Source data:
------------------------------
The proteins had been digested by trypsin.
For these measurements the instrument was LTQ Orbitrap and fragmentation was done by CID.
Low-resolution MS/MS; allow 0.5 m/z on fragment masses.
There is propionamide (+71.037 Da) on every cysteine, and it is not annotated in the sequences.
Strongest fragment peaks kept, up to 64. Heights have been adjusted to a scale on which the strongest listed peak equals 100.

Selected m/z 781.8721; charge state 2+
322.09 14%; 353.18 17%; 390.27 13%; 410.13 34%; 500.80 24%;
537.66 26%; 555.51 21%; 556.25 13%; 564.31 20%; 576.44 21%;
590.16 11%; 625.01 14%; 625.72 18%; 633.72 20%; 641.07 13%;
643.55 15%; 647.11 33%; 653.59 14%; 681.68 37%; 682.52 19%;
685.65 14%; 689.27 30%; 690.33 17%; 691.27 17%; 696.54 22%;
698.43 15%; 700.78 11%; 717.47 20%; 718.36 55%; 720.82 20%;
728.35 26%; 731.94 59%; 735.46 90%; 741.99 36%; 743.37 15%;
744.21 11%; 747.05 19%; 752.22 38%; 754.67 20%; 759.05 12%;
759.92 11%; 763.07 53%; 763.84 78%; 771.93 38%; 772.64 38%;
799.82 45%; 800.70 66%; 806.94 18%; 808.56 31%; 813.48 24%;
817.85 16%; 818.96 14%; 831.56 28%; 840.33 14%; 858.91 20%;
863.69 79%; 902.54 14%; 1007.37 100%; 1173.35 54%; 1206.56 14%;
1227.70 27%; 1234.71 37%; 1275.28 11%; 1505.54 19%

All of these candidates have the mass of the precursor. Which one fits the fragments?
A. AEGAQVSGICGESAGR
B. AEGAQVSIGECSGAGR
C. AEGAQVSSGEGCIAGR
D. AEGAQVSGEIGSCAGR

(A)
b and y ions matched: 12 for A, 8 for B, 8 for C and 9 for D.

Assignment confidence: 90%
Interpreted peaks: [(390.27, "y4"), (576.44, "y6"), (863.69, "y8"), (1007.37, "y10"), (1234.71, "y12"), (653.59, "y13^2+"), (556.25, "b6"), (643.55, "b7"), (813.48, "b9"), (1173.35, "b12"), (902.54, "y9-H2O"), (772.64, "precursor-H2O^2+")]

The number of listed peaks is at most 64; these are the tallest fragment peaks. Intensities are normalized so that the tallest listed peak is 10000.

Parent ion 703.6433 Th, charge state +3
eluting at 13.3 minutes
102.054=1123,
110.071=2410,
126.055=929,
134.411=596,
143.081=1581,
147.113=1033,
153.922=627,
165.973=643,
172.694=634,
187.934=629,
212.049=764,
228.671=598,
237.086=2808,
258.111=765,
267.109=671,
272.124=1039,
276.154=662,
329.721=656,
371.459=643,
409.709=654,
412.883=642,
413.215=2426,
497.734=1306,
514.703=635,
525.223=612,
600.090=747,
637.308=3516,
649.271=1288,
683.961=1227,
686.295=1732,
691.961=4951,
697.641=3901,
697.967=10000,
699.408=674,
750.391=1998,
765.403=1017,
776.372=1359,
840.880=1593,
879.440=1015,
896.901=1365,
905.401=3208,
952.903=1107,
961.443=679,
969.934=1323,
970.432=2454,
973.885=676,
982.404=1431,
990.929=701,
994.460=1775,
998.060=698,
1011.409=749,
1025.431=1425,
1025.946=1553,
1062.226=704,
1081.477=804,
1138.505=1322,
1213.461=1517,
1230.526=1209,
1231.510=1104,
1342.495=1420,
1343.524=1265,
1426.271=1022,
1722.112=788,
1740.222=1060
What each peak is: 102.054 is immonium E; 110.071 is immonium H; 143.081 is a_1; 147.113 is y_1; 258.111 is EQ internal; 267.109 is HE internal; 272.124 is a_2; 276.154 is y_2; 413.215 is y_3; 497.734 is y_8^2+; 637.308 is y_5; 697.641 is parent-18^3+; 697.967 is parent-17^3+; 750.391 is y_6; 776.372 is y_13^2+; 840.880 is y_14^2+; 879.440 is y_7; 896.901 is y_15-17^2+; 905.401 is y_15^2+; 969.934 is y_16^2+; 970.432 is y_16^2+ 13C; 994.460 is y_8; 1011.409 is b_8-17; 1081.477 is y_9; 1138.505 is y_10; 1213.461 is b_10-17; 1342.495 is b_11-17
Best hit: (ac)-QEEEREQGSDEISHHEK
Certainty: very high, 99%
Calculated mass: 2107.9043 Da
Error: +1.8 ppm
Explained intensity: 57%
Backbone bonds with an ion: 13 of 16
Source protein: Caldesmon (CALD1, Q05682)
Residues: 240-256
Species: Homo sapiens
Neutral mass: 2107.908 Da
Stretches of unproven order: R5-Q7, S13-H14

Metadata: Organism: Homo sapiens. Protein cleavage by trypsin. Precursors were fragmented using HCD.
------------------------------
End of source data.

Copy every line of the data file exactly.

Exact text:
The proteins had been digested by trypsin.
For these measurements the instrument was LTQ Orbitrap and fragmentation was done by CID.
Low-resolution MS/MS; allow 0.5 m/z on fragment masses.
There is propionamide (+71.037 Da) on every cysteine, and it is not annotated in the sequences.
Strongest fragment peaks kept, up to 64. Heights have been adjusted to a scale on which the strongest listed peak equals 100.

Selected m/z 781.8721; charge state 2+
322.09 14%; 353.18 17%; 390.27 13%; 410.13 34%; 500.80 24%;
537.66 26%; 555.51 21%; 556.25 13%; 564.31 20%; 576.44 21%;
590.16 11%; 625.01 14%; 625.72 18%; 633.72 20%; 641.07 13%;
643.55 15%; 647.11 33%; 653.59 14%; 681.68 37%; 682.52 19%;
685.65 14%; 689.27 30%; 690.33 17%; 691.27 17%; 696.54 22%;
698.43 15%; 700.78 11%; 717.47 20%; 718.36 55%; 720.82 20%;
728.35 26%; 731.94 59%; 735.46 90%; 741.99 36%; 743.37 15%;
744.21 11%; 747.05 19%; 752.22 38%; 754.67 20%; 759.05 12%;
759.92 11%; 763.07 53%; 763.84 78%; 771.93 38%; 772.64 38%;
799.82 45%; 800.70 66%; 806.94 18%; 808.56 31%; 813.48 24%;
817.85 16%; 818.96 14%; 831.56 28%; 840.33 14%; 858.91 20%;
863.69 79%; 902.54 14%; 1007.37 100%; 1173.35 54%; 1206.56 14%;
1227.70 27%; 1234.71 37%; 1275.28 11%; 1505.54 19%

All of these candidates have the mass of the precursor. Which one fits the fragments?
A. AEGAQVSGICGESAGR
B. AEGAQVSIGECSGAGR
C. AEGAQVSSGEGCIAGR
D. AEGAQVSGEIGSCAGR

(A)
b and y ions matched: 12 for A, 8 for B, 8 for C and 9 for D.

Assignment confidence: 90%
Interpreted peaks: [(390.27, "y4"), (576.44, "y6"), (863.69, "y8"), (1007.37, "y10"), (1234.71, "y12"), (653.59, "y13^2+"), (556.25, "b6"), (643.55, "b7"), (813.48, "b9"), (1173.35, "b12"), (902.54, "y9-H2O"), (772.64, "precursor-H2O^2+")]

The number of listed peaks is at most 64; these are the tallest fragment peaks. Intensities are normalized so that the tallest listed peak is 10000.

Parent ion 703.6433 Th, charge state +3
eluting at 13.3 minutes
102.054=1123,
110.071=2410,
126.055=929,
134.411=596,
143.081=1581,
147.113=1033,
153.922=627,
165.973=643,
172.694=634,
187.934=629,
212.049=764,
228.671=598,
237.086=2808,
258.111=765,
267.109=671,
272.124=1039,
276.154=662,
329.721=656,
371.459=643,
409.709=654,
412.883=642,
413.215=2426,
497.734=1306,
514.703=635,
525.223=612,
600.090=747,
637.308=3516,
649.271=1288,
683.961=1227,
686.295=1732,
691.961=4951,
697.641=3901,
697.967=10000,
699.408=674,
750.391=1998,
765.403=1017,
776.372=1359,
840.880=1593,
879.440=1015,
896.901=1365,
905.401=3208,
952.903=1107,
961.443=679,
969.934=1323,
970.432=2454,
973.885=676,
982.404=1431,
990.929=701,
994.460=1775,
998.060=698,
1011.409=749,
1025.431=1425,
1025.946=1553,
1062.226=704,
1081.477=804,
1138.505=1322,
1213.461=1517,
1230.526=1209,
1231.510=1104,
1342.495=1420,
1343.524=1265,
1426.271=1022,
1722.112=788,
1740.222=1060
What each peak is: 102.054 is immonium E; 110.071 is immonium H; 143.081 is a_1; 147.113 is y_1; 258.111 is EQ internal; 267.109 is HE internal; 272.124 is a_2; 276.154 is y_2; 413.215 is y_3; 497.734 is y_8^2+; 637.308 is y_5; 697.641 is parent-18^3+; 697.967 is parent-17^3+; 750.391 is y_6; 776.372 is y_13^2+; 840.880 is y_14^2+; 879.440 is y_7; 896.901 is y_15-17^2+; 905.401 is y_15^2+; 969.934 is y_16^2+; 970.432 is y_16^2+ 13C; 994.460 is y_8; 1011.409 is b_8-17; 1081.477 is y_9; 1138.505 is y_10; 1213.461 is b_10-17; 1342.495 is b_11-17
Best hit: (ac)-QEEEREQGSDEISHHEK
Certainty: very high, 99%
Calculated mass: 2107.9043 Da
Error: +1.8 ppm
Explained intensity: 57%
Backbone bonds with an ion: 13 of 16
Source protein: Caldesmon (CALD1, Q05682)
Residues: 240-256
Species: Homo sapiens
Neutral mass: 2107.908 Da
Stretches of unproven order: R5-Q7, S13-H14

Metadata: Organism: Homo sapiens. Protein cleavage by trypsin. Precursors were fragmented using HCD.